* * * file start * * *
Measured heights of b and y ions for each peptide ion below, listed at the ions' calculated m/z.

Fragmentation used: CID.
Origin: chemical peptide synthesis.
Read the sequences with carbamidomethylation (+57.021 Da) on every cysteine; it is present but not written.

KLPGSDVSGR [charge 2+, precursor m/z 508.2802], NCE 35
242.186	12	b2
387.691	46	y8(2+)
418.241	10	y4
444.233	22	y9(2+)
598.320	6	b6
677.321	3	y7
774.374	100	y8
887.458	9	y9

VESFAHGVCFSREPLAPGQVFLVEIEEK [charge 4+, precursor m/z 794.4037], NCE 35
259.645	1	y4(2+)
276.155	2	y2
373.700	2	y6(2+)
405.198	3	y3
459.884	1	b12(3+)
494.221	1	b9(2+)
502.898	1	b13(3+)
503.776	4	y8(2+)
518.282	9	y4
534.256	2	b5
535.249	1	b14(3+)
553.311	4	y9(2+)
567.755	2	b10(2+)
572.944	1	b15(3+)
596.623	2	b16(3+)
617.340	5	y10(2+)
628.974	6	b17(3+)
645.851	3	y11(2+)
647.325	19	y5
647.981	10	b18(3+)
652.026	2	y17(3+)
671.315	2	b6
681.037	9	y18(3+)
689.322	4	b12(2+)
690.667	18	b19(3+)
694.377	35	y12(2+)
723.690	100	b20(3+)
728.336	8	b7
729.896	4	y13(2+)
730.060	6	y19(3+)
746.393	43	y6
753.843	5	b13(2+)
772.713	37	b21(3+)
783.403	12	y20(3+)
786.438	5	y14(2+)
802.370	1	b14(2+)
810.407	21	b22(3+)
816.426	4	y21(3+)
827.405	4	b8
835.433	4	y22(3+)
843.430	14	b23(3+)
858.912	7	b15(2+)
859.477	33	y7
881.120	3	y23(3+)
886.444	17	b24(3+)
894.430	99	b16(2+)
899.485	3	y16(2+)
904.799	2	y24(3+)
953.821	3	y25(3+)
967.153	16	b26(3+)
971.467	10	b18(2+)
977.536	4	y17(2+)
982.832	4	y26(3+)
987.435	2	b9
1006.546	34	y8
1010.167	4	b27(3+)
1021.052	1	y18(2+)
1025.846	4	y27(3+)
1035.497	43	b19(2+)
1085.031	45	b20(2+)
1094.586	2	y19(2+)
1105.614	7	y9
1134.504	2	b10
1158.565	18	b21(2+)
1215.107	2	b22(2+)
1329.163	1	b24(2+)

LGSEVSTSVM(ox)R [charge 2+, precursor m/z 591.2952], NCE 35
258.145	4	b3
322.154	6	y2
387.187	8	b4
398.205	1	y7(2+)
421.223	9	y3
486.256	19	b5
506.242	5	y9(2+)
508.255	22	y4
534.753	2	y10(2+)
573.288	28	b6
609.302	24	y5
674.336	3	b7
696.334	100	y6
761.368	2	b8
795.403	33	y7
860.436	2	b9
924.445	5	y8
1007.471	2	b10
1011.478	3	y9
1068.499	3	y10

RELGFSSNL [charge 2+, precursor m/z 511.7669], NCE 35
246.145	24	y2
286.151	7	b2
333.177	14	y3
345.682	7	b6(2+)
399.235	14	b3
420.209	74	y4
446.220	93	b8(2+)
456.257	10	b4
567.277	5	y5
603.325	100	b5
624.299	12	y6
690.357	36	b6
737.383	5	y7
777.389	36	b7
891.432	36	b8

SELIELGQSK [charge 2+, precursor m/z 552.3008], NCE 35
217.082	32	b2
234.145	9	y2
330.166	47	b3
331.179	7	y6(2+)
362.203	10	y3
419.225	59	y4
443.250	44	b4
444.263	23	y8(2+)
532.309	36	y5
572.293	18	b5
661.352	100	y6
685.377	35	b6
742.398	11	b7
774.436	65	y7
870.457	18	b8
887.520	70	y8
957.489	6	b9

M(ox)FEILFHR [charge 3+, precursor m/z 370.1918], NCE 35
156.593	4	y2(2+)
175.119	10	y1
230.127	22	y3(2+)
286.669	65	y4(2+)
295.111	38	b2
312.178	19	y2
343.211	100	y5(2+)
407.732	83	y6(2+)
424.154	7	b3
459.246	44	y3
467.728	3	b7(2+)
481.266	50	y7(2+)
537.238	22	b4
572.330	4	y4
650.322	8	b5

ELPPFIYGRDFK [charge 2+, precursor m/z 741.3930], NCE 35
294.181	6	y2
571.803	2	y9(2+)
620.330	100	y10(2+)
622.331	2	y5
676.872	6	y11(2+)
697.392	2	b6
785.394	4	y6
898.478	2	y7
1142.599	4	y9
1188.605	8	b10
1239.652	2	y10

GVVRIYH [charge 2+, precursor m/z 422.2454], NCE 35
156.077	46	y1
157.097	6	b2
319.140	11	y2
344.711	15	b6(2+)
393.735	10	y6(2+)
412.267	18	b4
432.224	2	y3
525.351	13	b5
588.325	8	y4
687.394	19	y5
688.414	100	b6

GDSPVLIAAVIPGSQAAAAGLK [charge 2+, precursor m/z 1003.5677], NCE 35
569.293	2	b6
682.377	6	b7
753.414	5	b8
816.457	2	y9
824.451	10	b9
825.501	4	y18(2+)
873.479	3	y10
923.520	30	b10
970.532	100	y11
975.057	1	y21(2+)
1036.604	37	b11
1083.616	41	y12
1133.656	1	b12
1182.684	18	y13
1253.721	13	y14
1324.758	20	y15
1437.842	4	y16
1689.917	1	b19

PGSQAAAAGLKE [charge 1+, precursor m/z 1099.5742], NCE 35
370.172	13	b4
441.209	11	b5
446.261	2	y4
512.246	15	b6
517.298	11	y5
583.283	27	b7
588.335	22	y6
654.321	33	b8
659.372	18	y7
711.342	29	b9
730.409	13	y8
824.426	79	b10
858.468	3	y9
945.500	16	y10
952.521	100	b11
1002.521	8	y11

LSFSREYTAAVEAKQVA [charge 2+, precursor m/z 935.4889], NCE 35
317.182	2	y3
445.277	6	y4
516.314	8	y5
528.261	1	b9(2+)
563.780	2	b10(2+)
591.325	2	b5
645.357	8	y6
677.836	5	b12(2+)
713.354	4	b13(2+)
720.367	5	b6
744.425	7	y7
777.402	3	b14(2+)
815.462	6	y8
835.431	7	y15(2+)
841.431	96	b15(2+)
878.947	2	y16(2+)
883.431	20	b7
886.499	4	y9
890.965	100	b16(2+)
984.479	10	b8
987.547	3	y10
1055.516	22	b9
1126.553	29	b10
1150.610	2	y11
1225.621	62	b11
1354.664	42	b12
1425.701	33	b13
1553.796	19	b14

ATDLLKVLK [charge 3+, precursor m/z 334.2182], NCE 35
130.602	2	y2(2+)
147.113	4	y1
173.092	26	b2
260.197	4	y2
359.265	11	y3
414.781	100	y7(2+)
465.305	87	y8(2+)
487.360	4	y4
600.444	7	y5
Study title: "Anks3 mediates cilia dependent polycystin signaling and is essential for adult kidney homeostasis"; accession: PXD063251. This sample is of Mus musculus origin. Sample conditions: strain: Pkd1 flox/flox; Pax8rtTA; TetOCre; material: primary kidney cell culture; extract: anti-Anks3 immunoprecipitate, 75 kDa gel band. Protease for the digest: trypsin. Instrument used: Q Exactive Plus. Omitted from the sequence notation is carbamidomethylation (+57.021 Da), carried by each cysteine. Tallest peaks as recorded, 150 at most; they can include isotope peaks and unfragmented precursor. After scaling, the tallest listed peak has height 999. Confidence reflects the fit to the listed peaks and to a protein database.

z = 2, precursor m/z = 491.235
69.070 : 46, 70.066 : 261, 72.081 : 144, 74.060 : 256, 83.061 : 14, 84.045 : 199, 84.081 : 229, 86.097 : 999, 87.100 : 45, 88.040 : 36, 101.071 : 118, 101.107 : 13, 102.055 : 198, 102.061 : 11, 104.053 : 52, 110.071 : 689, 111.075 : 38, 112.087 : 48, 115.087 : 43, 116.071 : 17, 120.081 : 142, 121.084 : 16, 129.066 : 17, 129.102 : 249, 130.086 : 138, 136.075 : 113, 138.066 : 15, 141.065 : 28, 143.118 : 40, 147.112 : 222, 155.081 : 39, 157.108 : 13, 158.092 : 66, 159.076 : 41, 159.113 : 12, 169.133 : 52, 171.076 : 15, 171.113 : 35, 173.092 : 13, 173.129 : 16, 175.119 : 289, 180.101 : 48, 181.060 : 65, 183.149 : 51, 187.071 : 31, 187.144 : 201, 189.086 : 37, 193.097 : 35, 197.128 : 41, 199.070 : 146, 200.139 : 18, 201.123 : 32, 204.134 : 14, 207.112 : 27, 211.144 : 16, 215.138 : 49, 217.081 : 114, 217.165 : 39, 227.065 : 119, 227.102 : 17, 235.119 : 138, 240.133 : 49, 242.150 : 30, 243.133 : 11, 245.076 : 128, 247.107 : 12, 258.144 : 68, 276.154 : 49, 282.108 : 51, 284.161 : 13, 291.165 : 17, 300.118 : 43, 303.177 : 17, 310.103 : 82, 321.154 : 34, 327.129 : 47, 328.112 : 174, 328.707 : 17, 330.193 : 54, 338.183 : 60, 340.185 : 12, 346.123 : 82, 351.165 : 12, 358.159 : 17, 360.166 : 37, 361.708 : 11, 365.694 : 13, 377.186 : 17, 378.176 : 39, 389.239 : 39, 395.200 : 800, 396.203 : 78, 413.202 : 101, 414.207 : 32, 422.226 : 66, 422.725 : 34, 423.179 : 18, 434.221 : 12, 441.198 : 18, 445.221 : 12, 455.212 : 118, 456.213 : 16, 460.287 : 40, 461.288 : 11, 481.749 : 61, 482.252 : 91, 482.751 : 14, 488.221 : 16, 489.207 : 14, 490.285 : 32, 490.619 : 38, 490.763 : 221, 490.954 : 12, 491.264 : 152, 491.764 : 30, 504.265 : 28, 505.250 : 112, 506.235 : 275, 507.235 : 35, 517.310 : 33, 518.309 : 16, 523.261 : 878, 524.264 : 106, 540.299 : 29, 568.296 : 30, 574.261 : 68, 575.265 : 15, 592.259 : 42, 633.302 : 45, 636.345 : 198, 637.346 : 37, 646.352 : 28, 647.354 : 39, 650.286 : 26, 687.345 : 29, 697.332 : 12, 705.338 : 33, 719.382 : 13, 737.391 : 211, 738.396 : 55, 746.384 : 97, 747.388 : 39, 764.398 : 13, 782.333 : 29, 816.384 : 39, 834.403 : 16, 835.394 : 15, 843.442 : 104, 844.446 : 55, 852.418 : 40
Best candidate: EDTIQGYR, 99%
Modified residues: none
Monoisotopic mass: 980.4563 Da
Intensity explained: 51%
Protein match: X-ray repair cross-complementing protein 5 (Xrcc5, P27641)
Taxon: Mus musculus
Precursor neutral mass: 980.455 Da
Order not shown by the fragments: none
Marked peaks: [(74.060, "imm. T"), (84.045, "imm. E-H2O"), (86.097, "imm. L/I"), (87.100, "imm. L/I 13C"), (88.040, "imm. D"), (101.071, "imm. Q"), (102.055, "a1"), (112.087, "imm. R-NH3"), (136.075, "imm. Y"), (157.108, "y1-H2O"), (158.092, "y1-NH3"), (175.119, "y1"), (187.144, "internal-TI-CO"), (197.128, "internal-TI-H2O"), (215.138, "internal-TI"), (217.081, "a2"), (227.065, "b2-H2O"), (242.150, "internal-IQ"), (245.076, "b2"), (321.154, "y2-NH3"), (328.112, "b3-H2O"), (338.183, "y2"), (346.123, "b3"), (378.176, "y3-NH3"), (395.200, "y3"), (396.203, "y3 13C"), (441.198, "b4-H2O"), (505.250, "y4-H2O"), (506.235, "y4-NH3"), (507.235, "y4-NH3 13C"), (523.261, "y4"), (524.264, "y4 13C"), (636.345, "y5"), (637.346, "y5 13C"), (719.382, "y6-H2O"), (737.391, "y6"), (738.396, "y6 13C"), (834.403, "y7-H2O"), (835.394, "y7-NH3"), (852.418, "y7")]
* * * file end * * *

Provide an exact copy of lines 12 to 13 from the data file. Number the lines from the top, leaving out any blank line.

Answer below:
774.374	100	y8
887.458	9	y9